Saturday, February 6, 2010


Wake Up and See the Coffeepot

February 2010 ARTnews
Kenneth Baker is art critic for the San Francisco Chronicle.

Vistors could be forgiven for overlooking the centerpiece of Tucker Nichols’s solo show last fall at Gallery 16 in San Francisco. Those who knew his work may have recognized the artist’s hand in the wayward blue verticals running up an 11-by-
30-foot wall; for others the wallpaper, which he made, may
have faded into the background. But creating work that might
go unnoticed is one of Nichols’s hallmarks.
The wallpaper design began as a small brush-and-ink
drawing. “They scanned it at some ungodly number of dots per
inch. I’m not really a fan of anything digital, but these details,”
he says, pointing to the fine mottling of the enlarged ink
strokes, “are the pores of the paper and the way the ink set-
tled into them or not.” Looking at the work with an air of won-
der, he adds, “I start to see things I just can’t believe. I just
can’t imagine what motion of my hand produced that mark.”
Nichols has a diverse practice that includes an ongoing
mail-art project ( and quirky sculp-
tural interventions in public spaces, like the work he made in
2008 as the first ever artist-in-residence-at-large at the de
Young Museum in San Francisco. “We gave him a staff badge
and let him go to freely do things like wrap harmless tape
around everyday things such as trees, garbage cans, orange
construction cones, chairs, light posts,” explains Renee Bal-
docchi, the museum’s coordinator of public programs. “Many
visitors would do double takes. Most couldn’t understand
why he was fascinated with such utilitarian objects.”
The Gallery 16 show emphasized paintings and drawings,
which Nichols executes with a casual, intuitive scrawl. The
wallpaper suited this exhibition because so much of the im-
agery there held a sense of domestic intimacy: a cup, a glass,
a teapot, a trophy, a scoop of ice cream. “While putting to-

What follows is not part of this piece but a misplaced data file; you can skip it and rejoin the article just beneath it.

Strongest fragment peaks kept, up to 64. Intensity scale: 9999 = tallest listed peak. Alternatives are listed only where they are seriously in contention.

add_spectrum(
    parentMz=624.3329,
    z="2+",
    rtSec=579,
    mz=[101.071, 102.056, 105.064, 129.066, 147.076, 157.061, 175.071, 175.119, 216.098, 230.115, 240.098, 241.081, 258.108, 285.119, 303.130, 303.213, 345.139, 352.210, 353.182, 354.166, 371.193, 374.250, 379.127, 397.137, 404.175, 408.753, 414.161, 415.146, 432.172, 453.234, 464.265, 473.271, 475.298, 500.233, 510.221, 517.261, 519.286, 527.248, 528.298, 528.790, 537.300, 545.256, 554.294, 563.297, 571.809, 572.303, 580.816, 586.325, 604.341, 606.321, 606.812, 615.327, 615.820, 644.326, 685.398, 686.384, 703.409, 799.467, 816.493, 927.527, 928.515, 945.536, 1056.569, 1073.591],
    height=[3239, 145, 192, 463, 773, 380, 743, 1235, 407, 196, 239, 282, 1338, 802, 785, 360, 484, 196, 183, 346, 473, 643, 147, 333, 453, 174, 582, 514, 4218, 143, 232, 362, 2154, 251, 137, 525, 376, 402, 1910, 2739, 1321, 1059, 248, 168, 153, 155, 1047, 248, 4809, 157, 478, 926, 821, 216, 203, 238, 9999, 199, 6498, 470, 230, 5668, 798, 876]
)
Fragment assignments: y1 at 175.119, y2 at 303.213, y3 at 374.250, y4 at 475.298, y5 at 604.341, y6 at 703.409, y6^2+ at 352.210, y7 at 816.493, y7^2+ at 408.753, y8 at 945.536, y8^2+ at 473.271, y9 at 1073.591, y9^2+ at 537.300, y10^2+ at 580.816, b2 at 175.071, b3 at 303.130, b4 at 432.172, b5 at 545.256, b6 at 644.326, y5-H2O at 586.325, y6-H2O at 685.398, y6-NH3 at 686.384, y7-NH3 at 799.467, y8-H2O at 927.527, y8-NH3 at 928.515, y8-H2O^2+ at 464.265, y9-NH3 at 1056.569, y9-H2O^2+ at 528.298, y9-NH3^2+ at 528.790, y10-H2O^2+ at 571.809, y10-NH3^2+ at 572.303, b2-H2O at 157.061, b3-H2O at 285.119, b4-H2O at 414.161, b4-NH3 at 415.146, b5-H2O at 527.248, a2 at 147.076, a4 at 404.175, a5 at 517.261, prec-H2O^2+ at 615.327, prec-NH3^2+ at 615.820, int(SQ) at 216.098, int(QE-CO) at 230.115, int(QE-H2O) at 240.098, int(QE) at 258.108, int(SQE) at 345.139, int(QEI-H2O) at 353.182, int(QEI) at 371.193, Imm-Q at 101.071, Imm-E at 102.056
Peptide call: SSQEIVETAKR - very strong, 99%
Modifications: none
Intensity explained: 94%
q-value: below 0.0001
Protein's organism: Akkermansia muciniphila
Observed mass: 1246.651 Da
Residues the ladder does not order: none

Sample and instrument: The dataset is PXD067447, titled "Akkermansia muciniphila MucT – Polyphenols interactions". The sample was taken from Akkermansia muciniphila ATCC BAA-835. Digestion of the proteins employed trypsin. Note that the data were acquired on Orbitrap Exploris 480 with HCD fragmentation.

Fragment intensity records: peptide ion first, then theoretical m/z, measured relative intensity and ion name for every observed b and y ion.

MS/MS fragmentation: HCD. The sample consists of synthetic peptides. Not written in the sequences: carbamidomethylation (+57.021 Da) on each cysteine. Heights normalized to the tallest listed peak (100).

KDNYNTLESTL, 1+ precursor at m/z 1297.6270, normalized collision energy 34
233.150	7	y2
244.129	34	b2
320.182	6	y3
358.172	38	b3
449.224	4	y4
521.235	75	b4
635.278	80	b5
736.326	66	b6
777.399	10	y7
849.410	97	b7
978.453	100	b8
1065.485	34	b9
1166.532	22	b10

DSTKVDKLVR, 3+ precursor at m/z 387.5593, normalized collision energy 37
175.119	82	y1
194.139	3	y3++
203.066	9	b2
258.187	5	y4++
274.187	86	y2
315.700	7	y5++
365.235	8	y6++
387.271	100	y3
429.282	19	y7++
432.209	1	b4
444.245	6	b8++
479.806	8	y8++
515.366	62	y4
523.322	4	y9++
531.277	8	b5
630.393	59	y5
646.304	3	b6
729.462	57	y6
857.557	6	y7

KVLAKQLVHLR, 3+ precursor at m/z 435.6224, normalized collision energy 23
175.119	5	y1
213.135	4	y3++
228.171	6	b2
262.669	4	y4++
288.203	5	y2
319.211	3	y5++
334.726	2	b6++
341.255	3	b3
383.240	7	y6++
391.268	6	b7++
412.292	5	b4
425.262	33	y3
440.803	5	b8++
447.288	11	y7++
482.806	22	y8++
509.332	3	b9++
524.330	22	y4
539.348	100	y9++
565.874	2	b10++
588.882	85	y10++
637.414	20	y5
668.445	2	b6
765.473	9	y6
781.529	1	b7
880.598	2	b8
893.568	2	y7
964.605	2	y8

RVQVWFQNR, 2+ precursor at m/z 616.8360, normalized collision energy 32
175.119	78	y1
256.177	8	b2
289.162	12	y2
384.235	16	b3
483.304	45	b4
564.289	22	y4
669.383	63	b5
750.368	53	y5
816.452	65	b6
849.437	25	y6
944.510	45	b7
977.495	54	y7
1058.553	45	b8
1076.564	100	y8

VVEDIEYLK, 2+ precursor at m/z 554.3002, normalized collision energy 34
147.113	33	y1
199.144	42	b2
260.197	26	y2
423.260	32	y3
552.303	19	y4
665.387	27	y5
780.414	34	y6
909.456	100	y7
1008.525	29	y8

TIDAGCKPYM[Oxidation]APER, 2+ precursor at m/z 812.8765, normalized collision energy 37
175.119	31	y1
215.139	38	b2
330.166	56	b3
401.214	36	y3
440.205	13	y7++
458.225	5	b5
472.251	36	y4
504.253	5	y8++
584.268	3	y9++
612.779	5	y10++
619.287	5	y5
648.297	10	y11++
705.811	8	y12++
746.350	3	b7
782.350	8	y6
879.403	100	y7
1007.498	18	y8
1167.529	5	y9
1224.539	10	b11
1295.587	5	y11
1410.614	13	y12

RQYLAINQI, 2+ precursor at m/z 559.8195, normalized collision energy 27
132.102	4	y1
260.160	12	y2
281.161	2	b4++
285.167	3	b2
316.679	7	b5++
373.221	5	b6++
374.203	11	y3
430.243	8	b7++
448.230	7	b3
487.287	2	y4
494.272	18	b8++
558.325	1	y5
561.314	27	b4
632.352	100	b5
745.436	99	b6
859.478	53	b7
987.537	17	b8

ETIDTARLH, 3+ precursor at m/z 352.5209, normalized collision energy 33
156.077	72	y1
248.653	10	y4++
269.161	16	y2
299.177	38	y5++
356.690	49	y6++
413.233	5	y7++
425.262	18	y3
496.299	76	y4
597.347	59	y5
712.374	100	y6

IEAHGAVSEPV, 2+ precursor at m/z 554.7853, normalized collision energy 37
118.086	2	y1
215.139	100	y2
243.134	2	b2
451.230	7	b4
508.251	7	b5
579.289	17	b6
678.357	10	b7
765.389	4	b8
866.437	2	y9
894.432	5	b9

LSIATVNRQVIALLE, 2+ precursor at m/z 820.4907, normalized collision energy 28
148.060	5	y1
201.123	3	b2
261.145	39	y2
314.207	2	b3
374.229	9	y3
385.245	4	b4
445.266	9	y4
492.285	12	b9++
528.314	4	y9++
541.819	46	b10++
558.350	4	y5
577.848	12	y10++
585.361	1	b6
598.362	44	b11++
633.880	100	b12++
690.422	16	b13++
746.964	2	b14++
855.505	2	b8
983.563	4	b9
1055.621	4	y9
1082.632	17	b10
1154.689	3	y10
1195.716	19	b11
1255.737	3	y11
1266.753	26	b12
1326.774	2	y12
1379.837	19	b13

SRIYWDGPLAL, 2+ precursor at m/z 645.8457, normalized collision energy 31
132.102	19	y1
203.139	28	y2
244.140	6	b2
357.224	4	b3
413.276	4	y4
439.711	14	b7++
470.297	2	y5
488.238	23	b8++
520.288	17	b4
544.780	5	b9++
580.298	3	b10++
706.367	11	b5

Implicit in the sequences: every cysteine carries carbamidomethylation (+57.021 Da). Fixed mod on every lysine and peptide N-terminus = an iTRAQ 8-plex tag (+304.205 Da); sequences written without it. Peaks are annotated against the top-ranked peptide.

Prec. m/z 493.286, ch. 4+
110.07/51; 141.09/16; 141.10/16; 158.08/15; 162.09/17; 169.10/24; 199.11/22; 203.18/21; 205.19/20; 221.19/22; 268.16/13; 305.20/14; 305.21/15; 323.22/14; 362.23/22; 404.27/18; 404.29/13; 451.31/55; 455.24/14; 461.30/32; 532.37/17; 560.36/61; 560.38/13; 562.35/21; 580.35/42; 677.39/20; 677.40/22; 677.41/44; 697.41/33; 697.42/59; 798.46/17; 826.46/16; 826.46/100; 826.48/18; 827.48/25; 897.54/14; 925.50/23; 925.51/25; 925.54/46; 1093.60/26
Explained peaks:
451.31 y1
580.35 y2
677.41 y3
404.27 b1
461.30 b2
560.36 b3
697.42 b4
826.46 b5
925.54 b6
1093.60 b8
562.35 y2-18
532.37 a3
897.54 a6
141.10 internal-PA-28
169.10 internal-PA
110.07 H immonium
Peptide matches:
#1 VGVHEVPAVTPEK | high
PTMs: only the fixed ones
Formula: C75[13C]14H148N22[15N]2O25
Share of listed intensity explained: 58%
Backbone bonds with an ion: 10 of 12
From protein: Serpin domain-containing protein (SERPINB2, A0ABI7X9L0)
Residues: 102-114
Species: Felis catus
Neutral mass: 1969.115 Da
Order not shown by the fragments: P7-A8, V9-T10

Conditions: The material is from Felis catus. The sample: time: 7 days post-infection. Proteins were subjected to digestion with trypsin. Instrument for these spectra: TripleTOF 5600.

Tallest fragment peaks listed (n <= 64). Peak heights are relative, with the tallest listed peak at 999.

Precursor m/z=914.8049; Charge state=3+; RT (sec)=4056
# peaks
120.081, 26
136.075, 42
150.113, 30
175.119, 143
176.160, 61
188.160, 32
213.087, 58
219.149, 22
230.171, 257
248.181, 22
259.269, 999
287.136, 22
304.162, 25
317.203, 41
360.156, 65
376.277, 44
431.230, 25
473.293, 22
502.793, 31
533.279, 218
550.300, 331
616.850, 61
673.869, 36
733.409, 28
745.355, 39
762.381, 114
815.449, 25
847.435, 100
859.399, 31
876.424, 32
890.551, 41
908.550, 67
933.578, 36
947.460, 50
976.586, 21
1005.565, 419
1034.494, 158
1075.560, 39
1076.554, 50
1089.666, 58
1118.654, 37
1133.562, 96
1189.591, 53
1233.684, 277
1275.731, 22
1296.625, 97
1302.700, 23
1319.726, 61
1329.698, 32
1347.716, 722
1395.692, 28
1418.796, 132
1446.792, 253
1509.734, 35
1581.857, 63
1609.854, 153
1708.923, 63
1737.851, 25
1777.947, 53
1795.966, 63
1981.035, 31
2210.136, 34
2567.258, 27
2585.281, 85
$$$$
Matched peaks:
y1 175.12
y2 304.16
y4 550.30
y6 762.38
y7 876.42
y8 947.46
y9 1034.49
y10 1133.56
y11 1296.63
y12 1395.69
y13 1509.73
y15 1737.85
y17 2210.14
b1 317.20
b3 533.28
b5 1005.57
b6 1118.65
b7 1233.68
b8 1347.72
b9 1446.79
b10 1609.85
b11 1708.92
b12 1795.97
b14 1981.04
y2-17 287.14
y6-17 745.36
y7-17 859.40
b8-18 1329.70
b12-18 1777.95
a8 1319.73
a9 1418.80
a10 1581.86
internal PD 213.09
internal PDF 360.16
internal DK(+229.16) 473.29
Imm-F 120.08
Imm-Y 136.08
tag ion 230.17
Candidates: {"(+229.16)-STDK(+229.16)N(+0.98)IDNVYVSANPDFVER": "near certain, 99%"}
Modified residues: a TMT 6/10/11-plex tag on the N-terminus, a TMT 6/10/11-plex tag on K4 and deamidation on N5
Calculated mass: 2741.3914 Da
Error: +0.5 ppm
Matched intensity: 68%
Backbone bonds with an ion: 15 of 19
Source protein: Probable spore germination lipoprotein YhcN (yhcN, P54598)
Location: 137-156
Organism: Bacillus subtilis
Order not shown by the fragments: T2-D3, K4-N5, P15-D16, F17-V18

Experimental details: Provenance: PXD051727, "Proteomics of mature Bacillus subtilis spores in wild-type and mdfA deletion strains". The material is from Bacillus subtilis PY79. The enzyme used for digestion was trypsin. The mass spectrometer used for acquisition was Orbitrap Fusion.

gether this show, I realized that everything I was making was
really about one kind of thing that has some weight to it,” the
artist says. “There’s a part of me that is trying to use the
choices I make about the banal sorts of things I like to paint
and draw to sort out my relationship with everything else in
the world.” With a note of perplexity in his voice, he asks,
“What isall this stuff? If I can get on top of it, maybe I can
feel a little more comfortable with it all.”
Nichols, 39, a Boston native, has drawn prolifically all his
life, but took a long detour into Chinese art history, earning
degrees in the field from Brown and Yale before renouncing
the academic for the artistic life. He began showing his work
only in the past decade. In addition to Gallery 16, ZieherSmith
in New York represents him; it will host a show of recent work
in June. (His prices range from $1,000, for small drawings, to
$15,000, for larger installations.)
Nichols’s search for a way to cope with the culture of over-
supply springs from his own habits. “I’m addicted to the Inter-
net, bombarded with messages; I read tons of news,” he says.
“I guess the literal way of working that out would be to draw
newspapers, cell phones, and such.” But the humble mementos
pictured in his recent work feel more like the kinds of things
that “somebody once thought mattered. The idea of these
things having lost all those associations kind of appealed to
me—the idea that all the stuff people are trying to push on us
now is ultimately going to look something like this.”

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